5 Key Strategies for Innovation from Yahoo! CEO Marissa Mayer

Despite a late arrival and an interruption of protestors, Marissa Mayer and Marc Benioff’s “fireside” chat keynote at Dreamforce 2013 was what the crowd was looking for, an insight into the innovative changes Mayer has led at Yahoo. Among the major topics were Yahoo’s focus on simplicity across design, leadership, and prioritization.

“You don’t get to design the products, but you can design the organization.” – Mayer

You can’t design for global if you haven’t gone and visited the places around the world

If you are designing for the global market, you better hop on a plane and experience your target market first hand. If you haven’t seen how someone uses their phone or laptop in Japan, Italy, or India, then you don’t understand it. Getting the real pulse and vibe of digital in a country is impossible without a first hand experience.

Design products for the simplicity of 98% of users’ needs

Your products may be able to perform 1,001 different tasks, but what solves the main pain point for your customers should be front and center. Think about the Xerox machine. It may collate, staple, scan, fax, and even email things for you, but what do you want it to do? Copy things. And that is what the giant green button is for. Design your products around the giant green button.

What is really usable is not always useful

While designing for simplicity and beauty should be a top priority (just take a look at the weather app), don’t get carried away with it. At the core, your products need to be useful and provide value to your customers in a simple way.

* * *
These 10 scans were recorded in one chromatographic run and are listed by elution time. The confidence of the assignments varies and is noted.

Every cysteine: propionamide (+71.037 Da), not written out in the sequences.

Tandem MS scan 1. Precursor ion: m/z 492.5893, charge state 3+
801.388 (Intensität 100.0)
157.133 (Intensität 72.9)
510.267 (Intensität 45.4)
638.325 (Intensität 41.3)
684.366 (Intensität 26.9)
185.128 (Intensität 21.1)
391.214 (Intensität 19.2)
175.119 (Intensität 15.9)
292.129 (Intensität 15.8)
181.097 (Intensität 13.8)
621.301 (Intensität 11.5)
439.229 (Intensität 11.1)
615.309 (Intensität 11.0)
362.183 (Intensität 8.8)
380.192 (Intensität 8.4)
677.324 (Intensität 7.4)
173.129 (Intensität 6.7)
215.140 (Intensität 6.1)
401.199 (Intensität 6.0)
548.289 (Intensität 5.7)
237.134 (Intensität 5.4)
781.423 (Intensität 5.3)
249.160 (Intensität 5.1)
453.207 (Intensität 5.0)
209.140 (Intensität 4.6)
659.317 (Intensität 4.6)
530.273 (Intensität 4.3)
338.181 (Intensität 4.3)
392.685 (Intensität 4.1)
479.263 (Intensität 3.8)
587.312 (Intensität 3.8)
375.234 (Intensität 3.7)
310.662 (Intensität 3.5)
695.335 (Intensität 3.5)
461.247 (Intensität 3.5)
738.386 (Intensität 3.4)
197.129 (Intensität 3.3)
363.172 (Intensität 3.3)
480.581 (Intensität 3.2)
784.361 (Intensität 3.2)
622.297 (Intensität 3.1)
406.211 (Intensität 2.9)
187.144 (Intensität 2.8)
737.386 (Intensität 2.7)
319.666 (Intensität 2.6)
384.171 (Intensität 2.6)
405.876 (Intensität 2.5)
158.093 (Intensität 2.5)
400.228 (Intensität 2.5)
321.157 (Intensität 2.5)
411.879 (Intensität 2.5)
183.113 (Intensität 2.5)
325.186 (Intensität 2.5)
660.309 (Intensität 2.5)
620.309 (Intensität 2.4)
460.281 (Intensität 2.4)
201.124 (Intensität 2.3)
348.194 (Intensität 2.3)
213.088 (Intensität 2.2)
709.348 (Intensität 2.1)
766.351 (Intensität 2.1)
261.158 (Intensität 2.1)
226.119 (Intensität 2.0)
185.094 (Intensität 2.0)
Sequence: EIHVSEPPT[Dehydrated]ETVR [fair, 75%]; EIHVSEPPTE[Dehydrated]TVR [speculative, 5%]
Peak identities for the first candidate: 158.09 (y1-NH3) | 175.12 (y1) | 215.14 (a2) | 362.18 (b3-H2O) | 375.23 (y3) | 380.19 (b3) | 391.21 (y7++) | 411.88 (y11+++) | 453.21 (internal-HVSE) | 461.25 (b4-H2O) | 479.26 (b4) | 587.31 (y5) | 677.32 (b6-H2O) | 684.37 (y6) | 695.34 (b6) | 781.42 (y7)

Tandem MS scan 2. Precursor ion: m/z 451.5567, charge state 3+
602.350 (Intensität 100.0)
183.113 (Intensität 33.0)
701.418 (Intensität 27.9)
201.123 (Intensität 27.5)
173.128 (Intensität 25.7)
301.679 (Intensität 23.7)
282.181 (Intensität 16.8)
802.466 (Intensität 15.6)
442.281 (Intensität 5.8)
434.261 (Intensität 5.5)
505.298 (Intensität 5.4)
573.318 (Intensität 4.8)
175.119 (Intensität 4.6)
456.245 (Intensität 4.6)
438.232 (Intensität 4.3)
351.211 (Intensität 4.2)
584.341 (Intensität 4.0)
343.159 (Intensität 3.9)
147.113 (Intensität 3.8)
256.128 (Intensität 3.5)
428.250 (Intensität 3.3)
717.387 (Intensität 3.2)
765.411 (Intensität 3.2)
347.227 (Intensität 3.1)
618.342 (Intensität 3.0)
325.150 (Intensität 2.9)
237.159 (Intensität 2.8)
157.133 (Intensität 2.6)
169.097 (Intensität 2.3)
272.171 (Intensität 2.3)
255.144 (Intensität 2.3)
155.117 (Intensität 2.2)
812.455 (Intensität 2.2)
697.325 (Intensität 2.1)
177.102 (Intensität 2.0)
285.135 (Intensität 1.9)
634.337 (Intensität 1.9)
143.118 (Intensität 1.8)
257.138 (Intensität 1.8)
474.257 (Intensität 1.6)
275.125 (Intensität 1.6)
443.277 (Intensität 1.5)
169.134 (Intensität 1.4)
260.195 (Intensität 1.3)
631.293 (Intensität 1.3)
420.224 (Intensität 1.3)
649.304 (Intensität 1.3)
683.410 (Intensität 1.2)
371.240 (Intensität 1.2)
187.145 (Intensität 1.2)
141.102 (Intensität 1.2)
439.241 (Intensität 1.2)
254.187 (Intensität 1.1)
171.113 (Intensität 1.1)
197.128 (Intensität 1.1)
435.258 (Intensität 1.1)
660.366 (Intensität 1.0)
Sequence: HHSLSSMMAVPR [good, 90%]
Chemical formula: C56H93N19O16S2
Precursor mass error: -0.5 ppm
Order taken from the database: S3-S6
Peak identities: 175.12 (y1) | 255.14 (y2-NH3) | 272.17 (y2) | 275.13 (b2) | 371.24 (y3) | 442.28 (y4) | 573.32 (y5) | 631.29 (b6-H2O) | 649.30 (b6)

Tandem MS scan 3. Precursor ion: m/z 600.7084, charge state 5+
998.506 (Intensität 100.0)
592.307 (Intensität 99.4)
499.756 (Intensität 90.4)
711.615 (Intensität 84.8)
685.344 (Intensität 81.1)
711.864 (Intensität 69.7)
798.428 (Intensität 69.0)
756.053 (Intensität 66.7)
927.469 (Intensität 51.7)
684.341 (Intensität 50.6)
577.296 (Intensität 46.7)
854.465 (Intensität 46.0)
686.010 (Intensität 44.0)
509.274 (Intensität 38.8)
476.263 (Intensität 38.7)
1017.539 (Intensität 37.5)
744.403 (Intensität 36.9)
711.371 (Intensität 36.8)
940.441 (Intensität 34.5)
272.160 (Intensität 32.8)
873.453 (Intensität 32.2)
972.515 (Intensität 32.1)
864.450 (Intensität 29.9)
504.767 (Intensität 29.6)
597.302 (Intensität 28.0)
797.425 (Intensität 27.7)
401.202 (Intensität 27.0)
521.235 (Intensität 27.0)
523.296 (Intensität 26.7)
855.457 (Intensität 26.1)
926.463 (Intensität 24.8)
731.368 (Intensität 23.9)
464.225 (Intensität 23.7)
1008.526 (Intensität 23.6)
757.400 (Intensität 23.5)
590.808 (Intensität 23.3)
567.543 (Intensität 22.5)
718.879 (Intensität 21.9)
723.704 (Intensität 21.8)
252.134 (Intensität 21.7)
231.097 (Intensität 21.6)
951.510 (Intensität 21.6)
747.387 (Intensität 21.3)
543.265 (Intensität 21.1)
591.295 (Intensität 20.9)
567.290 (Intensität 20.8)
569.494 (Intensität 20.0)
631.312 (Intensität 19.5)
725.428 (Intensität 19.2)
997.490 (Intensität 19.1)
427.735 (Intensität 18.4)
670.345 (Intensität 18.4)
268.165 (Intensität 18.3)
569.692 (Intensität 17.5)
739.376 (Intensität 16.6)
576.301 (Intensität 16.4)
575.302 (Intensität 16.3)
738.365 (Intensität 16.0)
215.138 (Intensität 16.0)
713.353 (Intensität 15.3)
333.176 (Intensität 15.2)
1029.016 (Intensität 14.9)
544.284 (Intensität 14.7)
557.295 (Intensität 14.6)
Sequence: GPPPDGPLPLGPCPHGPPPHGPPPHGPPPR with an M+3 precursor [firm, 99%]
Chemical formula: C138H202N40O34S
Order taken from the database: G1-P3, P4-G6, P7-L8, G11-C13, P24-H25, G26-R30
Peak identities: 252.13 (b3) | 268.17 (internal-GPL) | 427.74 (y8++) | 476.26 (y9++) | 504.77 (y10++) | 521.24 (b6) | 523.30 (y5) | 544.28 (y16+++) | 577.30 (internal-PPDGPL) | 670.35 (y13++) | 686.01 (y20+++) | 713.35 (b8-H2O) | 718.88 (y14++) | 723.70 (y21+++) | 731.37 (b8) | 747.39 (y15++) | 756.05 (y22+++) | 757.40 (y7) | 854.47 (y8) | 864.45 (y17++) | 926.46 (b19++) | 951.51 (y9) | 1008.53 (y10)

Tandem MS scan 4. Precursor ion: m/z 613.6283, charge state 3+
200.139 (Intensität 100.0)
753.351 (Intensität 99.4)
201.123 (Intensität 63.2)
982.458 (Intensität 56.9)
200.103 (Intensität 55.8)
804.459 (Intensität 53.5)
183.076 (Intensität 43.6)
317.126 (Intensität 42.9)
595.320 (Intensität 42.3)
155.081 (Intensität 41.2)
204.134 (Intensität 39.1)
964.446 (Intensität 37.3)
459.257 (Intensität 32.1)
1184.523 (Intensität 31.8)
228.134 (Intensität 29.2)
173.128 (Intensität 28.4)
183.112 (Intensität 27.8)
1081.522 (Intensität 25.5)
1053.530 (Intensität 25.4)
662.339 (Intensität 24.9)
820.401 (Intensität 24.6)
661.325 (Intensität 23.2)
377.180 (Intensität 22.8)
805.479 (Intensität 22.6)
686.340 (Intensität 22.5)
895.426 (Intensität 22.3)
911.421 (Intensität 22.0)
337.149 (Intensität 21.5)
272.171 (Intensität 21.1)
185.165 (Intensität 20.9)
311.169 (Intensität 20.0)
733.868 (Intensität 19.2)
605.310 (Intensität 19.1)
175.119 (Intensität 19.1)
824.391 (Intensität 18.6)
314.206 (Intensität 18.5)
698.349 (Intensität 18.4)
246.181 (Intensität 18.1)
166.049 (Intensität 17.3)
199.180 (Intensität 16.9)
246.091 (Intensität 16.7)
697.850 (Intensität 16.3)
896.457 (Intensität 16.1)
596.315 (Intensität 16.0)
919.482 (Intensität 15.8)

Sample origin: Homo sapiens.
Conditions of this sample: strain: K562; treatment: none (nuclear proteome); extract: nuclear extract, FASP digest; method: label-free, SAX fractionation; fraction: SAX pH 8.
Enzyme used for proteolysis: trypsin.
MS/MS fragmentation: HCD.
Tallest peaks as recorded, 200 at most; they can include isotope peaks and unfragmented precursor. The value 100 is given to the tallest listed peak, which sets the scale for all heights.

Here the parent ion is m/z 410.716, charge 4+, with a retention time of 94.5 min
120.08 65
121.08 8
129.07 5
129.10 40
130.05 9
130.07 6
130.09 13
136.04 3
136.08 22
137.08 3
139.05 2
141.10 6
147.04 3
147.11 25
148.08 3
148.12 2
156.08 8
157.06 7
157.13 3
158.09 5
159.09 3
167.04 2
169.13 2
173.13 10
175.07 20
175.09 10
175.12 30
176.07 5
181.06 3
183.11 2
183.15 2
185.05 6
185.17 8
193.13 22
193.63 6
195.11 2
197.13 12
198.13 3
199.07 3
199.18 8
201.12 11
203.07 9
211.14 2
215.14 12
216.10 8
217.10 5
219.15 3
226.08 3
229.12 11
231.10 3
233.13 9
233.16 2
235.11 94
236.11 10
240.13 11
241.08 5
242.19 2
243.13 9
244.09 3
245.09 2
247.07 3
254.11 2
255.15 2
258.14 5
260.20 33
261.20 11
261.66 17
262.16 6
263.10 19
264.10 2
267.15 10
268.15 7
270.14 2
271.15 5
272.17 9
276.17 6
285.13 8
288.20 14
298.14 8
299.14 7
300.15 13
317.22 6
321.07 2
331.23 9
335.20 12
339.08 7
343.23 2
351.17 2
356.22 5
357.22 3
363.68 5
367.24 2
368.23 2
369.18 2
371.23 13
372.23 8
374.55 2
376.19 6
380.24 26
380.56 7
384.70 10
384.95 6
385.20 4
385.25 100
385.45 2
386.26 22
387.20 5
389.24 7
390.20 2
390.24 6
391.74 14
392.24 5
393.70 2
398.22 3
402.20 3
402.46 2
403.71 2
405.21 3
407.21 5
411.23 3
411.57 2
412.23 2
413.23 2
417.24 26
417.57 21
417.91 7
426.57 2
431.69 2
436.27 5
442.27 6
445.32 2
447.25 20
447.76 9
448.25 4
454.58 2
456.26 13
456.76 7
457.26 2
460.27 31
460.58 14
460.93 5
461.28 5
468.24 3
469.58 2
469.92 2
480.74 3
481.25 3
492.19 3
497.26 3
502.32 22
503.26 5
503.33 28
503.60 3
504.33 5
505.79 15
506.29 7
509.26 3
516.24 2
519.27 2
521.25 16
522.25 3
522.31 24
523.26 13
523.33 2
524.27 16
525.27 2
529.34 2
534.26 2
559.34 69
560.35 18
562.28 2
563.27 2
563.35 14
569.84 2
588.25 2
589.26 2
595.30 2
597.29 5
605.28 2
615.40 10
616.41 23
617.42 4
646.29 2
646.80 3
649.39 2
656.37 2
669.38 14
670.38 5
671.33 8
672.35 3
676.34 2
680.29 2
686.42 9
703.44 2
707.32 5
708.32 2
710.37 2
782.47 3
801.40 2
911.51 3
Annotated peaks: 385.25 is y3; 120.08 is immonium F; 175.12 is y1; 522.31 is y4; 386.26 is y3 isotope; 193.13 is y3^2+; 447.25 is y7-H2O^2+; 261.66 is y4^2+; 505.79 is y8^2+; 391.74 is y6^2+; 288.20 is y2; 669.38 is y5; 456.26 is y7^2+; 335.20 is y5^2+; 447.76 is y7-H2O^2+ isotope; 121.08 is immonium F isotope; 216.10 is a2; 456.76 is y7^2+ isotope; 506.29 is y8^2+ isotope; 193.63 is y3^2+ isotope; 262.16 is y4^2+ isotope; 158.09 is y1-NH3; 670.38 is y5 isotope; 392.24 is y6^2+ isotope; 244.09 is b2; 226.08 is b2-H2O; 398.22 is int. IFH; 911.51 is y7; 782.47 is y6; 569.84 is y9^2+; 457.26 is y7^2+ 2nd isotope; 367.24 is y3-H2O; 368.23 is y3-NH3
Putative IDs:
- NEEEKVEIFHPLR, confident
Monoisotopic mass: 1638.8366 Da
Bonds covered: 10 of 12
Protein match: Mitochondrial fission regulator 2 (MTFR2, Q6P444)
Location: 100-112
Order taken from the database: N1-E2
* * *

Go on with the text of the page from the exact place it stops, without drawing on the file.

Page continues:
A good executive plays defense, not offense

“The team is on offense, they’re going to move the ball. Your job is to say, ‘Hey, we’re going to run in this direction,’ and clear a path, get the obstacles, the process, the bureaucracy, the nay-sayers out of the way and help people run as fast as they can.” As a good CEO, it is your job to clear obstacles out of the way to empower your team to work on the issues that they see are most important.

Prioritization is the secret to success

Make your priorities clear from the very start and stick to them. If you make a to do list every day in prioritized order and you never get to the bottom of that list, you should feel successful. It seems counterintuitive, but if you finished the entire list each day, then you just spent a significant portion of your day on unimportant tasks.

With two more days of sessions and keynotes, including Facebook’s COO Sheryl Sandberg, keep an eye out for more news and strategies from Dreamforce 2013 on innovation, growth, talent, and leadership from eCornell.

Christopher Wofford is Digital Media Producer and host of WebSeries at eCornell.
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